Friends, family and colleagues gathered for an emotional memorial for former Gov. Booth Gardner on Saturday.
Former Gov. Chris Gregoire, Congressman Denny Heck and several members of Gardner's family spoke at the memorial at the University of Puget Sound's Memorial Fieldhouse in Tacoma.
"He always told me you can't control who God choose to be your family," said Booth's grandson, Jack Nettleton. "God, thank you."
Nettleton spoke first, and shared stories about the close bond he had with his grandfather. He said the two spent hours together in the car over the years, driving to Jack's various athletic events.
He said his grandfather taught him people are always happier when they feel valued, and vowed to emulate that way of thinking.
"I love you grandpa," he said. "I look forward to telling you all about all you inspired me to do, over a medium coke and a hamburger in heaven's Frisko Freeze."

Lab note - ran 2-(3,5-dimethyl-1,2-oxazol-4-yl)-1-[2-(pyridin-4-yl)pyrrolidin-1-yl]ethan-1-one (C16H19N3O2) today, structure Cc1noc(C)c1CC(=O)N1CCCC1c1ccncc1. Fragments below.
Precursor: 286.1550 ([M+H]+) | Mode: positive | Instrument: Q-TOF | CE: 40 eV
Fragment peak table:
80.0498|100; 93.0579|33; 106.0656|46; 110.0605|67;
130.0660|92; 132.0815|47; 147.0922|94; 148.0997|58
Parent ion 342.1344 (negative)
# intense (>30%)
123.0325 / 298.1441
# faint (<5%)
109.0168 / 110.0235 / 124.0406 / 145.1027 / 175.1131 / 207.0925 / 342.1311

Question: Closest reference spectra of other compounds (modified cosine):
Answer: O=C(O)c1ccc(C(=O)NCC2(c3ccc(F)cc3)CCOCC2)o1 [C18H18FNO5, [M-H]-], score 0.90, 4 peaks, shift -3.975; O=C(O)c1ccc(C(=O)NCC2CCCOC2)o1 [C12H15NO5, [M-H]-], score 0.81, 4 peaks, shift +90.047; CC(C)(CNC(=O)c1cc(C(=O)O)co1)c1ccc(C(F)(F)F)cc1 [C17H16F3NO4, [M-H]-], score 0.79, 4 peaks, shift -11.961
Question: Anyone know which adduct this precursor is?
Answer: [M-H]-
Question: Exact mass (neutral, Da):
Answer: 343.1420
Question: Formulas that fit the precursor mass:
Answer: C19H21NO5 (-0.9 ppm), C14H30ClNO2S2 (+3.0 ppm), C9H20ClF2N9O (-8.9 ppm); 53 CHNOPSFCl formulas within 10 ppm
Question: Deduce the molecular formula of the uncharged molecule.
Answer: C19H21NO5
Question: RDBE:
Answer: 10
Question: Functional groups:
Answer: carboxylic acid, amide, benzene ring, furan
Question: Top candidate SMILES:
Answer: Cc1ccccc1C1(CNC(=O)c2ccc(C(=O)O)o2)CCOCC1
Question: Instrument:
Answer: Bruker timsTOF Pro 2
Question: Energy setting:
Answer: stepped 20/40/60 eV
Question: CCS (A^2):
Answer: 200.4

The Tacoma fast food restaurant was mentioned several times during the service. It was one of Gardner's favorite places to grab a meal.
"He said, we're going to go get a hamburger," former Governor Chris Gregoire recalled one fast food run the two made together. "And I said, I read in the paper how the doctors say you shouldn't have hamburgers, and he said that's why it's a secret mission!"
The crowd burst into laughter upon hearing that story.
Gregoire and Rep. Denny Heck both got emotional as they spoke about the man that shaped their own political careers.
"You know, we all knew this day would come, that Booth would find a better place," Gregoire said. "We just didn't know how hard it would be."
Heck described Gardner as an unwavering advocate for social justice, kind, and the most humble man he'd ever known.
"Booth had time for everybody, absolutely everybody," Heck said.
The Rev. David Alger officiated and Gov. Jay Inslee presented flags that were flown at half-staff on the state Capitol campus in Gardner's honor.
Inslee also read a letter from former President Bill Clinton, who wanted to send his condolences to the Gardner family.
In addition, the current governor expressed interest in re-naming Highway 167 "The Booth Gardner Memorial Highway."
"He is a star, he was a star, and that light is going to shine for a long, long time for the state of Washington," said Inslee.
Gardner died March 15 at his Tacoma home from complications of Parkinson's disease. He was 76 years old.